Starlink has begun to accept $99 pre-orders for a satellite broadband service that will ultimately be powered by thousands of low-Earth orbit (LEO) satellites.
The move signals that Starlink, a unit of Elon Musk's SpaceX, is preparing to broaden access to the service following a more limited beta service launched last fall. Starlink recently disclosed that its beta offering has signed up more than 10,000 users, and that SpaceX has deployed more than 1,000 Starlink satellites – a step toward deploying more than 12,000 of them eventually.
Upon entering one's address on the Starlink's pre-order page, the site pulls up the costs for the hardware, shipping and handling and the service itself. Consumers must pay $99 upfront to complete the pre-order process.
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Starlink also provides an estimate of when service might become available in the address entered. Upon entering an address near the Denver area, Starlink estimates that service could be available there by mid- to late 2021.
According to the FAQ, Starlink is fulfilling pre-orders on a first-come/first-served basis, estimating that fulfillment could take two to four weeks. Users on the Starlink beta trial can expect speeds from 50 Mbit/s to 150 Mbit/s, along with latencies ranging from 20 milliseconds to 40 milliseconds. However, the company also warns that there will be "brief periods of no connectivity at all" during the beta program.
According to a study conducted last fall, Starlink averaged 79 Mbit/s downstream and 13.8 Mbit/s upstream.
The Starlink Kit includes the satellite dish, a Wi-Fi router, power supply, cables and a mounting tripod for ground level installations or quick speed tests. The Starlink app lets users know if they have a clear, unobstructed field of view to a satellite prior to installation.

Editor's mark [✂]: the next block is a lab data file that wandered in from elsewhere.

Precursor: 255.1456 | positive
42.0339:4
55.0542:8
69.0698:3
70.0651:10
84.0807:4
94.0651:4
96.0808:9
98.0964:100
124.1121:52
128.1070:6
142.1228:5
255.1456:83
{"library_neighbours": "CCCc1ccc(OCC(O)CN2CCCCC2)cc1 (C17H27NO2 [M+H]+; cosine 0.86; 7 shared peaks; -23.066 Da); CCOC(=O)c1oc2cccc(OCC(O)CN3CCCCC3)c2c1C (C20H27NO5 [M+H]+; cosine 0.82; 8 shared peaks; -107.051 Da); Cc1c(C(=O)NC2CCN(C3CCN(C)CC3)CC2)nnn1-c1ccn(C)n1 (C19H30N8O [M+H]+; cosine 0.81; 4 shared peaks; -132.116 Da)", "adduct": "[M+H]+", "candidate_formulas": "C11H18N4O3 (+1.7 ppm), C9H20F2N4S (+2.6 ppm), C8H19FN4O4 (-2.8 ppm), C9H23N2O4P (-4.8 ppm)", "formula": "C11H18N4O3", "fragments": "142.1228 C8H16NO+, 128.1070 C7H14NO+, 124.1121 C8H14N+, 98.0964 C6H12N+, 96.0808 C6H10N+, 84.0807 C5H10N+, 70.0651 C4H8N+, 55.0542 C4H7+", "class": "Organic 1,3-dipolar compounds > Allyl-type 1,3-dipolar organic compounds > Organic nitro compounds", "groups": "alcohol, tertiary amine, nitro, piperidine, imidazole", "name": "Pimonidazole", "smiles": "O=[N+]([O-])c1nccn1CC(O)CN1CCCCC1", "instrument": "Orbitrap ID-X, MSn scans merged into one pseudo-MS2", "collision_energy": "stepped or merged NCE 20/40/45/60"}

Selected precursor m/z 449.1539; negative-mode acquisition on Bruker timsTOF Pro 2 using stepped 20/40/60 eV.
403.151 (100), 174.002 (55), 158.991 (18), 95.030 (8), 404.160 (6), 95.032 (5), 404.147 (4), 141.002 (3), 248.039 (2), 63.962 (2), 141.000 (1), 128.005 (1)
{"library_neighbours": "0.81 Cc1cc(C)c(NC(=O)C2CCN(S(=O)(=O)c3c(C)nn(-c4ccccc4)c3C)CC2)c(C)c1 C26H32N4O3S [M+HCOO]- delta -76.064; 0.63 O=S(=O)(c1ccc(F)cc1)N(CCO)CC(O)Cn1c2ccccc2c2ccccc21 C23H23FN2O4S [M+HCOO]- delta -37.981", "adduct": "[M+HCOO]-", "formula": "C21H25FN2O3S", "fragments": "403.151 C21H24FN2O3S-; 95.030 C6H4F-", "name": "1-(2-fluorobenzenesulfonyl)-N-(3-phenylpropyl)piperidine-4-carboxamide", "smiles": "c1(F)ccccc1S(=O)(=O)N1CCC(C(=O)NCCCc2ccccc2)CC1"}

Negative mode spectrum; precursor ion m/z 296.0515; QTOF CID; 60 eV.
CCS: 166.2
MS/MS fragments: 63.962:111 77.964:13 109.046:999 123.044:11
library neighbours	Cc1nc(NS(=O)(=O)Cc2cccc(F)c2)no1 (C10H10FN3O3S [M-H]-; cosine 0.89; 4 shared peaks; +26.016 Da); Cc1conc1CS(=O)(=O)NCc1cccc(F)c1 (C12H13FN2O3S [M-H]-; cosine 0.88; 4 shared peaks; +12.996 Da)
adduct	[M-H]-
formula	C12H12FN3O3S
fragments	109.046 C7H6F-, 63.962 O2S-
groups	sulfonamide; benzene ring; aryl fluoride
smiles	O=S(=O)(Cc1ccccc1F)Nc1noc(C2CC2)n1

Starlink has not revealed any speed tiering and pricing for its full commercial launch. The beta program is free of data caps.
Starlink's broader pre-order program comes a few weeks after SpaceX received nearly $900 million to cover 642,925 locations following phase I of the Regional Digital Opportunity Fund (RDOF) auction. SpaceX filed a petition with the FCC last week, seeking designation of Starlink as an Eligible Telecommunications Carrier and requesting that the designation be granted by June 7 to meet a deadline to receive RDOF support.
A study commissioned by The Fiber Broadband Association and the NTCA scrutinizes Starlink's RDOF plans. The study claims that Starlink will fail to meet its RDOF capacity requirements and commitment, estimating that the LEO-powered service would face a bandwidth shortfall by 2028 that would leave more than half of its RDOF customers unable to be fully served during peak hours.
Starlink offered a terse, cheeky response to the organizations that commissioned the study:
Meanwhile, Viasat has urged the FCC to conduct an environmental review of Starlink's plan to lower the orbits of a portion of its satellite fleet. Amazon, which is working on its own LEO-based platform under its "Project Kuiper" initiative, has also raised objections to Starlink's satellite orbit modification plan.
— Jeff Baumgartner, Senior Editor, Light Reading
A version of this story first appeared on Light Reading.